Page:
Is the U.S. Government’s Mining of Commercial Data Contributing to an Erosion of Public Trust in Government?
Forum on Public Policy Online
Following the terrorist attacks of September 11, 2001, the executive branch of the U.S. Government turned to data mining practices for the avowed purpose of protecting public security. Relying on a combination of legislative authorization and cooperation by the private sector, federal institutions have obtained access to information in commercial databases collected largely from routine business transactions by ordinary people posing no particular threat to public order. Much of the data mining has occurred without safeguards like prior court authorization and limitations in the Privacy Act of 1974. In the absence of these safeguards designed to protect individual liberty, data mining appears to have contributed to an erosion of public trust in government. Government surveillance following September 11, like responses to other crises in U.S. history, is motivated by fear. While many members of Congress have supported greater restraints on data mining, their efforts tend to be overridden by fear-based justifications for surveillance.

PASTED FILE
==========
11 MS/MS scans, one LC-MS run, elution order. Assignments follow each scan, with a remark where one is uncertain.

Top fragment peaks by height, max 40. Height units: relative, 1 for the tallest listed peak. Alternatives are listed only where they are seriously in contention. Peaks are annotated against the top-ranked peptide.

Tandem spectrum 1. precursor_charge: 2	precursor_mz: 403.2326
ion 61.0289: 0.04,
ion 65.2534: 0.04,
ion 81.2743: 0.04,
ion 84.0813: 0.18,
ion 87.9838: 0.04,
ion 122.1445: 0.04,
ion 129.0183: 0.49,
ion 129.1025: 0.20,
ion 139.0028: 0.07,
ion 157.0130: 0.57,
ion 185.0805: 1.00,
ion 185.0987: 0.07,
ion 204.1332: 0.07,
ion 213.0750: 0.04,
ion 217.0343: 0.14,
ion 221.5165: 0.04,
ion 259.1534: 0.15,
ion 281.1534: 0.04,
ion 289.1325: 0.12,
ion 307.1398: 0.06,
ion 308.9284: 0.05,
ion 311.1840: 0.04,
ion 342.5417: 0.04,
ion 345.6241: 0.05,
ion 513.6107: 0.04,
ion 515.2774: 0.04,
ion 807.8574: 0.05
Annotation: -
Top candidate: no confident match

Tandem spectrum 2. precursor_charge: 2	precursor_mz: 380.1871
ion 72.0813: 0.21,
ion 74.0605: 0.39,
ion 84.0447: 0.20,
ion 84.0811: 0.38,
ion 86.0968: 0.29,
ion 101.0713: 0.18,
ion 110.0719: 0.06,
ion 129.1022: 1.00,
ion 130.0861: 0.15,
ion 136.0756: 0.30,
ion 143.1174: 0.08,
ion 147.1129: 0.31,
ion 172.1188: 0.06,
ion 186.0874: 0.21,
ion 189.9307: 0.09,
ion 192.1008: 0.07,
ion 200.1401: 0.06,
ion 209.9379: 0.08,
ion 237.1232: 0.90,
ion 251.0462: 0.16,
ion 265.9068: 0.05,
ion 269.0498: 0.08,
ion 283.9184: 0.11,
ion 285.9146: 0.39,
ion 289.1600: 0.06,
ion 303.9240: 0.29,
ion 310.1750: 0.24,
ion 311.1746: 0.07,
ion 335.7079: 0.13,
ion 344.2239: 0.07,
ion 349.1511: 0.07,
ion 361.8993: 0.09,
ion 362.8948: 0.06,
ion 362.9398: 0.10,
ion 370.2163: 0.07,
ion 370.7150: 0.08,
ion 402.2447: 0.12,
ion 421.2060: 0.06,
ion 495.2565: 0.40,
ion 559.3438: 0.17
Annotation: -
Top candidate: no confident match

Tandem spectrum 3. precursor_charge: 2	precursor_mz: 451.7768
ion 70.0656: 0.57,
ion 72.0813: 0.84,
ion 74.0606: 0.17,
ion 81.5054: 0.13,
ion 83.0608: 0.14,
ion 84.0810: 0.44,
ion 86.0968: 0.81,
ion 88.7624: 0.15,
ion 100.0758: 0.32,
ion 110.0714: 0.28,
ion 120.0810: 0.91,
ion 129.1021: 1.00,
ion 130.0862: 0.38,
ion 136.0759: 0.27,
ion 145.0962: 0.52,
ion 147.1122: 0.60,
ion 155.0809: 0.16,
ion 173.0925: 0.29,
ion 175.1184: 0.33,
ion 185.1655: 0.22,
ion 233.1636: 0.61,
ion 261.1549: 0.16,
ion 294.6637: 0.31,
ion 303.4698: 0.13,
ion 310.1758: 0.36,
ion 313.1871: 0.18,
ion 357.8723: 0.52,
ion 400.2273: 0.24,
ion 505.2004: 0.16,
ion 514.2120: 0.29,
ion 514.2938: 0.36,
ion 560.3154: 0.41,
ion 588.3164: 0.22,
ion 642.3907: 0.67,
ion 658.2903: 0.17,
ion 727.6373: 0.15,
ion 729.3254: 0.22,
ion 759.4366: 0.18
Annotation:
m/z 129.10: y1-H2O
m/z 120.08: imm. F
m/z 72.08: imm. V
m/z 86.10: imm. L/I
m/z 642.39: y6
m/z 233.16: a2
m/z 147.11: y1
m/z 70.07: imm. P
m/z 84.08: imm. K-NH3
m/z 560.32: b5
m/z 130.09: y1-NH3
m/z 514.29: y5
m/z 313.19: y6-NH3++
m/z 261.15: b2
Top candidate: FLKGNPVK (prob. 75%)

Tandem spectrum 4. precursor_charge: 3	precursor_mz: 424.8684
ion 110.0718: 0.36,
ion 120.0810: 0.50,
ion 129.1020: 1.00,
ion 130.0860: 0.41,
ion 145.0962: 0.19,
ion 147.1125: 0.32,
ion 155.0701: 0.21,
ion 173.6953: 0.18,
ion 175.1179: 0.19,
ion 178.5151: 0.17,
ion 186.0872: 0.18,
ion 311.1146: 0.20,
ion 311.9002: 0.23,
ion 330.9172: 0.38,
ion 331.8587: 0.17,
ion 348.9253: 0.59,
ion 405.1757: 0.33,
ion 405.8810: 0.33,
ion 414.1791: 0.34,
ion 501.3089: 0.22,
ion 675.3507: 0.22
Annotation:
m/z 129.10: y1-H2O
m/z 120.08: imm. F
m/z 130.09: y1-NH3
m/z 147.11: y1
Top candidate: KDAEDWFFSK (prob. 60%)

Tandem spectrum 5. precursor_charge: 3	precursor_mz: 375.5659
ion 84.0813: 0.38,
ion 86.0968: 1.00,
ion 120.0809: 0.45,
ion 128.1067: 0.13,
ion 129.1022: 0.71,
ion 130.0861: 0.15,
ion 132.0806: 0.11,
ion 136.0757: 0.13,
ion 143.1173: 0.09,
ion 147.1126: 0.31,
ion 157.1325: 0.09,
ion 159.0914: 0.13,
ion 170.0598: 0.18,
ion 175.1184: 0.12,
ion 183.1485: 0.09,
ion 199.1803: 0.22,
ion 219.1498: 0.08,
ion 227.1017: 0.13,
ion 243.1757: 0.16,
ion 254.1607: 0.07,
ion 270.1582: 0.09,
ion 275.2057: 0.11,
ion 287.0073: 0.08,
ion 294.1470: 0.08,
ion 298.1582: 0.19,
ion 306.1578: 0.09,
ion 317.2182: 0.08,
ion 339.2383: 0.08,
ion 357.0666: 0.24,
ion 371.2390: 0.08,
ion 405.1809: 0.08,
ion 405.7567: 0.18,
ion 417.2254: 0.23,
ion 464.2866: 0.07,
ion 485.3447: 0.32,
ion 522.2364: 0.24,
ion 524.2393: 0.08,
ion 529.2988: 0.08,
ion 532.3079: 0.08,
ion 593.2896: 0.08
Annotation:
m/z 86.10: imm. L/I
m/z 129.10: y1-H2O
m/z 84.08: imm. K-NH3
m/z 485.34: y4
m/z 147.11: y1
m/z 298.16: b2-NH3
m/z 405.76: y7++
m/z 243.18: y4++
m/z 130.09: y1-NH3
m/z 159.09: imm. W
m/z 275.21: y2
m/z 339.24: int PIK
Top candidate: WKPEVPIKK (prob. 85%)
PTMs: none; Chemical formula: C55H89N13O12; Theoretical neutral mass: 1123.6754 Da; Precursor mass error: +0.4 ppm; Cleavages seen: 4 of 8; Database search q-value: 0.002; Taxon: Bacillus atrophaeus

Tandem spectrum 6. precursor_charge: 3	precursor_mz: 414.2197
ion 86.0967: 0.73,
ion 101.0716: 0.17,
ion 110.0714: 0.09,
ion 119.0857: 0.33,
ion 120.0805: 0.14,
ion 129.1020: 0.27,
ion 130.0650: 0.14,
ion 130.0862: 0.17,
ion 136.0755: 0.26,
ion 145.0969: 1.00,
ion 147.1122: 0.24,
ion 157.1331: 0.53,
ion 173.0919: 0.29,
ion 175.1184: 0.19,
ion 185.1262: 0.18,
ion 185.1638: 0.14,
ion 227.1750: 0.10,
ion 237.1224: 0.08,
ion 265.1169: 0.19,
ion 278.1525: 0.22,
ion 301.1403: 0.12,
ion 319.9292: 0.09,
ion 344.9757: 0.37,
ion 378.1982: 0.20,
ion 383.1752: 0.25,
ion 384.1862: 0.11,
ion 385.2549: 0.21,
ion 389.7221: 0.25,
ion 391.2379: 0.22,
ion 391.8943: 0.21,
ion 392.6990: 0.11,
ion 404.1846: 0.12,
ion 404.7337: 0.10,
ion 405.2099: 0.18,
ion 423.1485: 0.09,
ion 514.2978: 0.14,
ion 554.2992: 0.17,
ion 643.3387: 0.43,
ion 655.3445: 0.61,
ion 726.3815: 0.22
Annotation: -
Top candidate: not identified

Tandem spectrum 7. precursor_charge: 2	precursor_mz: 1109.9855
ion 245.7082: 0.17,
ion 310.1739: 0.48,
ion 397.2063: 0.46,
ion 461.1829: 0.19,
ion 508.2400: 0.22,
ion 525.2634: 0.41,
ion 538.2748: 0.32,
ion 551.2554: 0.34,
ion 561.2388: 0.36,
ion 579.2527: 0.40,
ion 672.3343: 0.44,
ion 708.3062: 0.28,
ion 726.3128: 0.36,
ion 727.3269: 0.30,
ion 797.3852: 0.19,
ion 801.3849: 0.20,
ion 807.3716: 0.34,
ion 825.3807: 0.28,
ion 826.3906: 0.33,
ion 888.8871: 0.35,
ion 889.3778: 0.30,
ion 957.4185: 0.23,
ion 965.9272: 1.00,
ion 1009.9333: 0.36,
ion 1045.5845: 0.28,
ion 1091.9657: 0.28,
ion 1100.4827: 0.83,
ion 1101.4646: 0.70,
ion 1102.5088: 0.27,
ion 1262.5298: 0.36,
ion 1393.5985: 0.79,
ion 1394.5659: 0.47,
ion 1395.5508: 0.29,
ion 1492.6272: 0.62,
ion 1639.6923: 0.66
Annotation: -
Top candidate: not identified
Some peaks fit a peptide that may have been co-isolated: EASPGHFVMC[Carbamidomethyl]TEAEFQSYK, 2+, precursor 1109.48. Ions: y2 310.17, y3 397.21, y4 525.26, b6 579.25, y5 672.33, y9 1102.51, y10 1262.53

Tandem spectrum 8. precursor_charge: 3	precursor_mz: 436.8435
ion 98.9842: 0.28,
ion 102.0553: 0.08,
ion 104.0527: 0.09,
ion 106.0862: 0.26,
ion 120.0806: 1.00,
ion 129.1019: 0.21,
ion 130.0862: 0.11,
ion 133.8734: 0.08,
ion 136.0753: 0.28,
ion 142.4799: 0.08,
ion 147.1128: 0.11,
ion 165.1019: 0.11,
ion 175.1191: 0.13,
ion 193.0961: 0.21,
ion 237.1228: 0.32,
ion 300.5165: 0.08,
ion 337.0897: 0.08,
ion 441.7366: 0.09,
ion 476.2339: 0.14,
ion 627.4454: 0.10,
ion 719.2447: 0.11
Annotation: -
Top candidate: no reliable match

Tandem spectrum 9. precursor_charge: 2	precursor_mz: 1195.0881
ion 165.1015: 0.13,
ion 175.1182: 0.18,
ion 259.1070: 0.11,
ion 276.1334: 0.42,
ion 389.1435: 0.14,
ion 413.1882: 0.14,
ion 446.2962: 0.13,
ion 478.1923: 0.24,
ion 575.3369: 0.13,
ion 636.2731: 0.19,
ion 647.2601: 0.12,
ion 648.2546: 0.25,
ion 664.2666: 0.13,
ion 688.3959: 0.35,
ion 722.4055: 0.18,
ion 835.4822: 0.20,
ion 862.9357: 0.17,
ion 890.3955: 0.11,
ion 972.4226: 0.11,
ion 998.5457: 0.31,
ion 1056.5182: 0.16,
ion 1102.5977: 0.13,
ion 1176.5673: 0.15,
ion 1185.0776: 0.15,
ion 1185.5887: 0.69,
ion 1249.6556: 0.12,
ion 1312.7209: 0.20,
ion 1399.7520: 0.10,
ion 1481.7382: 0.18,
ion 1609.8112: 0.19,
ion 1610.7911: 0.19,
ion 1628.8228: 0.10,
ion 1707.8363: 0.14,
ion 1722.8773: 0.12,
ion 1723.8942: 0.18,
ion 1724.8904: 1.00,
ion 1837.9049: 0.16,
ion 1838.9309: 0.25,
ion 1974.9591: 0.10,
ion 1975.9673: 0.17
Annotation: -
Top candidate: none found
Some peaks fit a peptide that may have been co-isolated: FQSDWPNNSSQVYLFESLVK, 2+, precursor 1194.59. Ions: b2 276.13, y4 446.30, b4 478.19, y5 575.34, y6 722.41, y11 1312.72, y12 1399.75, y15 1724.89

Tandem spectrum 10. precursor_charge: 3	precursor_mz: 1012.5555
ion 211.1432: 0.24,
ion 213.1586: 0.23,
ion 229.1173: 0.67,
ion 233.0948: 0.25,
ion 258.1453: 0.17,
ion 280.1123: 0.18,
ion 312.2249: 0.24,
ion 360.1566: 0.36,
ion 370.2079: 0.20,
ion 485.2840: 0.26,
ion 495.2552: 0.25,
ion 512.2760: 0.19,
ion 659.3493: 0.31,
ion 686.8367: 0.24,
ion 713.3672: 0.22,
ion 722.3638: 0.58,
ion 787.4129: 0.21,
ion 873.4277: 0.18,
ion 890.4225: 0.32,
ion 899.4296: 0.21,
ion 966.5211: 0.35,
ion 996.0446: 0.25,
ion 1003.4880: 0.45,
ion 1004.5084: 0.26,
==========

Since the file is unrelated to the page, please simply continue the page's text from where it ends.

“Is the U.S. Government’s Mining of Commercial Data Contributing to an Erosion of Public Trust in Government?” Published in Forum on Public Policy Online available at https://forumonpublicpolicy.com/archivesum07/manny.pdf (2007). (Refereed